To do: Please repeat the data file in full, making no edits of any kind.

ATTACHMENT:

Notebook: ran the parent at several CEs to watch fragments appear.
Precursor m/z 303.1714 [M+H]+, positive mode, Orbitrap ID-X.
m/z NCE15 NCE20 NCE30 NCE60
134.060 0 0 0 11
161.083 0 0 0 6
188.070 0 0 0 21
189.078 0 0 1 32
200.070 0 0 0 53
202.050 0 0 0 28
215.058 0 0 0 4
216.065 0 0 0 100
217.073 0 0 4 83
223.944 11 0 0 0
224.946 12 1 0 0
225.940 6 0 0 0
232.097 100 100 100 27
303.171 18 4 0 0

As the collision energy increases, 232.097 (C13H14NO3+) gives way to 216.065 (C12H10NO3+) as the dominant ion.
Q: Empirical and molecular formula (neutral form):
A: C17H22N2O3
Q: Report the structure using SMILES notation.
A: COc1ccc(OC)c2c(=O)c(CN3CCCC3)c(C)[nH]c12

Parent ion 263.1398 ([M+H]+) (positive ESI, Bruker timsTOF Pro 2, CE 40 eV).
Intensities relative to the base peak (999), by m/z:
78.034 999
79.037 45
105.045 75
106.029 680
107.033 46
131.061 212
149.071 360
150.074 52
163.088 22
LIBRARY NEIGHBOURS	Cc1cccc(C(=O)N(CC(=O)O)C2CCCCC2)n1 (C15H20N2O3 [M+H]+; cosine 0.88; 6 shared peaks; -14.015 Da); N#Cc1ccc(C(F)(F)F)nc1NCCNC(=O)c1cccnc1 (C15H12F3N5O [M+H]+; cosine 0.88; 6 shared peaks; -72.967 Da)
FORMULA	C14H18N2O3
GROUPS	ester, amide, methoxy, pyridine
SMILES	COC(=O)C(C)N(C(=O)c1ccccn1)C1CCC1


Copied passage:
Notebook: ran the parent at several CEs to watch fragments appear.
Precursor m/z 303.1714 [M+H]+, positive mode, Orbitrap ID-X.
m/z NCE15 NCE20 NCE30 NCE60
134.060 0 0 0 11
161.083 0 0 0 6
188.070 0 0 0 21
189.078 0 0 1 32
200.070 0 0 0 53
202.050 0 0 0 28
215.058 0 0 0 4
216.065 0 0 0 100
217.073 0 0 4 83
223.944 11 0 0 0
224.946 12 1 0 0
225.940 6 0 0 0
232.097 100 100 100 27
303.171 18 4 0 0

As the collision energy increases, 232.097 (C13H14NO3+) gives way to 216.065 (C12H10NO3+) as the dominant ion.
Q: Empirical and molecular formula (neutral form):
A: C17H22N2O3
Q: Report the structure using SMILES notation.
A: COc1ccc(OC)c2c(=O)c(CN3CCCC3)c(C)[nH]c12

Parent ion 263.1398 ([M+H]+) (positive ESI, Bruker timsTOF Pro 2, CE 40 eV).
Intensities relative to the base peak (999), by m/z:
78.034 999
79.037 45
105.045 75
106.029 680
107.033 46
131.061 212
149.071 360
150.074 52
163.088 22
LIBRARY NEIGHBOURS	Cc1cccc(C(=O)N(CC(=O)O)C2CCCCC2)n1 (C15H20N2O3 [M+H]+; cosine 0.88; 6 shared peaks; -14.015 Da); N#Cc1ccc(C(F)(F)F)nc1NCCNC(=O)c1cccnc1 (C15H12F3N5O [M+H]+; cosine 0.88; 6 shared peaks; -72.967 Da)
FORMULA	C14H18N2O3
GROUPS	ester, amide, methoxy, pyridine
SMILES	COC(=O)C(C)N(C(=O)c1ccccn1)C1CCC1